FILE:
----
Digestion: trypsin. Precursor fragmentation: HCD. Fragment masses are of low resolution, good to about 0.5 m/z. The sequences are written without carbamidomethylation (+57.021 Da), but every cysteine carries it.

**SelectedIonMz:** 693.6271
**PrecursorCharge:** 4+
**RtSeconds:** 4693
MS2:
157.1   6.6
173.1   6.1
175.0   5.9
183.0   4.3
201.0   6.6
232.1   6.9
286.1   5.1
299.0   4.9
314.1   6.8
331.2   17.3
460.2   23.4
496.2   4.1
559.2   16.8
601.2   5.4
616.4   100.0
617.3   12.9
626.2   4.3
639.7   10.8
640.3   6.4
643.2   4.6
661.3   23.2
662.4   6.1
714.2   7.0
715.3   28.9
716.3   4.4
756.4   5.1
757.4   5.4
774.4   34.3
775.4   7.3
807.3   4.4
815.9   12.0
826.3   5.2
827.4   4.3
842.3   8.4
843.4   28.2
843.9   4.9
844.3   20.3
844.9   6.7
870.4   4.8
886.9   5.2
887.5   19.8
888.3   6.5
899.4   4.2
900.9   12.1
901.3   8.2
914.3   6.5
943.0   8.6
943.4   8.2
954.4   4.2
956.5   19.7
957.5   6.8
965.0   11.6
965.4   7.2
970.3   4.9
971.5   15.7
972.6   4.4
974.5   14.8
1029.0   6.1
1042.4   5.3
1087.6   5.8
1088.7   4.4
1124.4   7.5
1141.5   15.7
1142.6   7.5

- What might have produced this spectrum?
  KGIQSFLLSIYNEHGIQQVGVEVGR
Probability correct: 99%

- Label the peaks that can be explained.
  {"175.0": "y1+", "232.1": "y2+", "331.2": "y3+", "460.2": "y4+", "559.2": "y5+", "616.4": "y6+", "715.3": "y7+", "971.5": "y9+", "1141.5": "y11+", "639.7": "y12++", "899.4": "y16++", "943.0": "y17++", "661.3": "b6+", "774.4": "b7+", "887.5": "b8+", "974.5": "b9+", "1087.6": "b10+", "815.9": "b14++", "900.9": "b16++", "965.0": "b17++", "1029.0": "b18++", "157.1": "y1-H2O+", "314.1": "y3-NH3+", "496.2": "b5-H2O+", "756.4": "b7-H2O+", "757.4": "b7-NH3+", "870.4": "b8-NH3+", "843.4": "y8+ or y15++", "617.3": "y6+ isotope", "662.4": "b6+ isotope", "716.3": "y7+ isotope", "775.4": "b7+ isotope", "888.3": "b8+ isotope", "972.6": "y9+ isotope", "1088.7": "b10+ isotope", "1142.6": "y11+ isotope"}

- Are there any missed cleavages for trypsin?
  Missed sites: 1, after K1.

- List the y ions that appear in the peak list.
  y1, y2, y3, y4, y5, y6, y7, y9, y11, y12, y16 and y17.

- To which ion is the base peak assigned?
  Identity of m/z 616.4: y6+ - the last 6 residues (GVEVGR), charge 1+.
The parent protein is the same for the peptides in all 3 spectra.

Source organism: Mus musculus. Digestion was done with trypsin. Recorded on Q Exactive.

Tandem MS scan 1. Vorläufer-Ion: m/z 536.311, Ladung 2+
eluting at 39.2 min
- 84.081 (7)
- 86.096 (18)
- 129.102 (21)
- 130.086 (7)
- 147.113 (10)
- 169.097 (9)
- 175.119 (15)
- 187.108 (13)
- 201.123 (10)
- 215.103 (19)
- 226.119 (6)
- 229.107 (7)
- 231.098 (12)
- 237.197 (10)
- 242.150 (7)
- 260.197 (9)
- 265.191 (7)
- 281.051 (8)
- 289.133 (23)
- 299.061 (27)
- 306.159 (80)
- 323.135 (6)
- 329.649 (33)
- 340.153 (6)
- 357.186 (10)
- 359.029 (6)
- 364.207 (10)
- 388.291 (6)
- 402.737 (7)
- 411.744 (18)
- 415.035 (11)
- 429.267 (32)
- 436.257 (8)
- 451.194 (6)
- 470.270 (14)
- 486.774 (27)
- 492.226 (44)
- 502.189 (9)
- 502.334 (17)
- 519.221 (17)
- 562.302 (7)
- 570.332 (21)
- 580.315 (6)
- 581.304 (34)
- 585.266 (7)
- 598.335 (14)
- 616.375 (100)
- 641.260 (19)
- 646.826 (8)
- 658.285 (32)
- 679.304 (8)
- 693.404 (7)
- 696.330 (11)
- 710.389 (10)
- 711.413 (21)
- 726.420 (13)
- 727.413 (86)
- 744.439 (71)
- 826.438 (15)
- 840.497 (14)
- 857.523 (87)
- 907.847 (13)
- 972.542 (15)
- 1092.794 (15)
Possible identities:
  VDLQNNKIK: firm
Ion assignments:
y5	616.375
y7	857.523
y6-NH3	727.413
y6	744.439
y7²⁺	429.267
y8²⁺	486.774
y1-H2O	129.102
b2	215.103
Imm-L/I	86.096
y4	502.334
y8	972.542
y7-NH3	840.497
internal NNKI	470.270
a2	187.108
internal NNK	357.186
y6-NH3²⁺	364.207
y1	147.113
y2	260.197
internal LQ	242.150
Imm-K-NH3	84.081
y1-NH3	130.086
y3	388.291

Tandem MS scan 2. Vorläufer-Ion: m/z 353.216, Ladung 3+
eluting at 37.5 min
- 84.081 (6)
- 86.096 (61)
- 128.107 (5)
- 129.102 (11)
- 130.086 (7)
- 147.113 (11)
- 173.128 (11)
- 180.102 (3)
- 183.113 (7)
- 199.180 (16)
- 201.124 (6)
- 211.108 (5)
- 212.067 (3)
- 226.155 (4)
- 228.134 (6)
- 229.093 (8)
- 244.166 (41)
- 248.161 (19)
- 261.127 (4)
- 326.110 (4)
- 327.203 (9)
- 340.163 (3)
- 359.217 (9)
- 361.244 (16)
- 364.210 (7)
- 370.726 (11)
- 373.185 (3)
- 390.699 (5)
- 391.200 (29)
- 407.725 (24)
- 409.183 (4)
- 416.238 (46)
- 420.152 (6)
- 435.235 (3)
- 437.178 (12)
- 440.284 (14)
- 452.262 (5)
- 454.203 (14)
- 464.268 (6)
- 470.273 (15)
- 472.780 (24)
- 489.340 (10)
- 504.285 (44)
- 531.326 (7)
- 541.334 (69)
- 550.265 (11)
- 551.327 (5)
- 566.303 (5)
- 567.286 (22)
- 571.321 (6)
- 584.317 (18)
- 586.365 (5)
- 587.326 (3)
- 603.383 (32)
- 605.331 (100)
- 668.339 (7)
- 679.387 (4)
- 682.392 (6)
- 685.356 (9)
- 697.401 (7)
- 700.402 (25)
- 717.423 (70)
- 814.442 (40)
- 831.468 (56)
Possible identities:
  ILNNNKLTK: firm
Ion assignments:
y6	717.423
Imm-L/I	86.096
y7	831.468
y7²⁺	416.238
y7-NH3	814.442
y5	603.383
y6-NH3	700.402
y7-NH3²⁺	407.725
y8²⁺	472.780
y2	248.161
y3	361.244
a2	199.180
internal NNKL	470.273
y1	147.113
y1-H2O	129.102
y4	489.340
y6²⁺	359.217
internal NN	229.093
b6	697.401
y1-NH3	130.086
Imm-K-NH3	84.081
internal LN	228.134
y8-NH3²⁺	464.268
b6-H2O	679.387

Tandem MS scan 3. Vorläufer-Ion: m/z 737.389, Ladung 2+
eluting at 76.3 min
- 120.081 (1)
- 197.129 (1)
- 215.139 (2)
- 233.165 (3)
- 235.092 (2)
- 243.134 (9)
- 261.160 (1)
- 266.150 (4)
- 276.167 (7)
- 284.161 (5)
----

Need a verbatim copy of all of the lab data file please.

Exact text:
Digestion: trypsin. Precursor fragmentation: HCD. Fragment masses are of low resolution, good to about 0.5 m/z. The sequences are written without carbamidomethylation (+57.021 Da), but every cysteine carries it.

**SelectedIonMz:** 693.6271
**PrecursorCharge:** 4+
**RtSeconds:** 4693
MS2:
157.1   6.6
173.1   6.1
175.0   5.9
183.0   4.3
201.0   6.6
232.1   6.9
286.1   5.1
299.0   4.9
314.1   6.8
331.2   17.3
460.2   23.4
496.2   4.1
559.2   16.8
601.2   5.4
616.4   100.0
617.3   12.9
626.2   4.3
639.7   10.8
640.3   6.4
643.2   4.6
661.3   23.2
662.4   6.1
714.2   7.0
715.3   28.9
716.3   4.4
756.4   5.1
757.4   5.4
774.4   34.3
775.4   7.3
807.3   4.4
815.9   12.0
826.3   5.2
827.4   4.3
842.3   8.4
843.4   28.2
843.9   4.9
844.3   20.3
844.9   6.7
870.4   4.8
886.9   5.2
887.5   19.8
888.3   6.5
899.4   4.2
900.9   12.1
901.3   8.2
914.3   6.5
943.0   8.6
943.4   8.2
954.4   4.2
956.5   19.7
957.5   6.8
965.0   11.6
965.4   7.2
970.3   4.9
971.5   15.7
972.6   4.4
974.5   14.8
1029.0   6.1
1042.4   5.3
1087.6   5.8
1088.7   4.4
1124.4   7.5
1141.5   15.7
1142.6   7.5

- What might have produced this spectrum?
  KGIQSFLLSIYNEHGIQQVGVEVGR
Probability correct: 99%

- Label the peaks that can be explained.
  {"175.0": "y1+", "232.1": "y2+", "331.2": "y3+", "460.2": "y4+", "559.2": "y5+", "616.4": "y6+", "715.3": "y7+", "971.5": "y9+", "1141.5": "y11+", "639.7": "y12++", "899.4": "y16++", "943.0": "y17++", "661.3": "b6+", "774.4": "b7+", "887.5": "b8+", "974.5": "b9+", "1087.6": "b10+", "815.9": "b14++", "900.9": "b16++", "965.0": "b17++", "1029.0": "b18++", "157.1": "y1-H2O+", "314.1": "y3-NH3+", "496.2": "b5-H2O+", "756.4": "b7-H2O+", "757.4": "b7-NH3+", "870.4": "b8-NH3+", "843.4": "y8+ or y15++", "617.3": "y6+ isotope", "662.4": "b6+ isotope", "716.3": "y7+ isotope", "775.4": "b7+ isotope", "888.3": "b8+ isotope", "972.6": "y9+ isotope", "1088.7": "b10+ isotope", "1142.6": "y11+ isotope"}

- Are there any missed cleavages for trypsin?
  Missed sites: 1, after K1.

- List the y ions that appear in the peak list.
  y1, y2, y3, y4, y5, y6, y7, y9, y11, y12, y16 and y17.

- To which ion is the base peak assigned?
  Identity of m/z 616.4: y6+ - the last 6 residues (GVEVGR), charge 1+.
The parent protein is the same for the peptides in all 3 spectra.

Source organism: Mus musculus. Digestion was done with trypsin. Recorded on Q Exactive.

Tandem MS scan 1. Vorläufer-Ion: m/z 536.311, Ladung 2+
eluting at 39.2 min
- 84.081 (7)
- 86.096 (18)
- 129.102 (21)
- 130.086 (7)
- 147.113 (10)
- 169.097 (9)
- 175.119 (15)
- 187.108 (13)
- 201.123 (10)
- 215.103 (19)
- 226.119 (6)
- 229.107 (7)
- 231.098 (12)
- 237.197 (10)
- 242.150 (7)
- 260.197 (9)
- 265.191 (7)
- 281.051 (8)
- 289.133 (23)
- 299.061 (27)
- 306.159 (80)
- 323.135 (6)
- 329.649 (33)
- 340.153 (6)
- 357.186 (10)
- 359.029 (6)
- 364.207 (10)
- 388.291 (6)
- 402.737 (7)
- 411.744 (18)
- 415.035 (11)
- 429.267 (32)
- 436.257 (8)
- 451.194 (6)
- 470.270 (14)
- 486.774 (27)
- 492.226 (44)
- 502.189 (9)
- 502.334 (17)
- 519.221 (17)
- 562.302 (7)
- 570.332 (21)
- 580.315 (6)
- 581.304 (34)
- 585.266 (7)
- 598.335 (14)
- 616.375 (100)
- 641.260 (19)
- 646.826 (8)
- 658.285 (32)
- 679.304 (8)
- 693.404 (7)
- 696.330 (11)
- 710.389 (10)
- 711.413 (21)
- 726.420 (13)
- 727.413 (86)
- 744.439 (71)
- 826.438 (15)
- 840.497 (14)
- 857.523 (87)
- 907.847 (13)
- 972.542 (15)
- 1092.794 (15)
Possible identities:
  VDLQNNKIK: firm
Ion assignments:
y5	616.375
y7	857.523
y6-NH3	727.413
y6	744.439
y7²⁺	429.267
y8²⁺	486.774
y1-H2O	129.102
b2	215.103
Imm-L/I	86.096
y4	502.334
y8	972.542
y7-NH3	840.497
internal NNKI	470.270
a2	187.108
internal NNK	357.186
y6-NH3²⁺	364.207
y1	147.113
y2	260.197
internal LQ	242.150
Imm-K-NH3	84.081
y1-NH3	130.086
y3	388.291

Tandem MS scan 2. Vorläufer-Ion: m/z 353.216, Ladung 3+
eluting at 37.5 min
- 84.081 (6)
- 86.096 (61)
- 128.107 (5)
- 129.102 (11)
- 130.086 (7)
- 147.113 (11)
- 173.128 (11)
- 180.102 (3)
- 183.113 (7)
- 199.180 (16)
- 201.124 (6)
- 211.108 (5)
- 212.067 (3)
- 226.155 (4)
- 228.134 (6)
- 229.093 (8)
- 244.166 (41)
- 248.161 (19)
- 261.127 (4)
- 326.110 (4)
- 327.203 (9)
- 340.163 (3)
- 359.217 (9)
- 361.244 (16)
- 364.210 (7)
- 370.726 (11)
- 373.185 (3)
- 390.699 (5)
- 391.200 (29)
- 407.725 (24)
- 409.183 (4)
- 416.238 (46)
- 420.152 (6)
- 435.235 (3)
- 437.178 (12)
- 440.284 (14)
- 452.262 (5)
- 454.203 (14)
- 464.268 (6)
- 470.273 (15)
- 472.780 (24)
- 489.340 (10)
- 504.285 (44)
- 531.326 (7)
- 541.334 (69)
- 550.265 (11)
- 551.327 (5)
- 566.303 (5)
- 567.286 (22)
- 571.321 (6)
- 584.317 (18)
- 586.365 (5)
- 587.326 (3)
- 603.383 (32)
- 605.331 (100)
- 668.339 (7)
- 679.387 (4)
- 682.392 (6)
- 685.356 (9)
- 697.401 (7)
- 700.402 (25)
- 717.423 (70)
- 814.442 (40)
- 831.468 (56)
Possible identities:
  ILNNNKLTK: firm
Ion assignments:
y6	717.423
Imm-L/I	86.096
y7	831.468
y7²⁺	416.238
y7-NH3	814.442
y5	603.383
y6-NH3	700.402
y7-NH3²⁺	407.725
y8²⁺	472.780
y2	248.161
y3	361.244
a2	199.180
internal NNKL	470.273
y1	147.113
y1-H2O	129.102
y4	489.340
y6²⁺	359.217
internal NN	229.093
b6	697.401
y1-NH3	130.086
Imm-K-NH3	84.081
internal LN	228.134
y8-NH3²⁺	464.268
b6-H2O	679.387

Tandem MS scan 3. Vorläufer-Ion: m/z 737.389, Ladung 2+
eluting at 76.3 min
- 120.081 (1)
- 197.129 (1)
- 215.139 (2)
- 233.165 (3)
- 235.092 (2)
- 243.134 (9)
- 261.160 (1)
- 266.150 (4)
- 276.167 (7)
- 284.161 (5)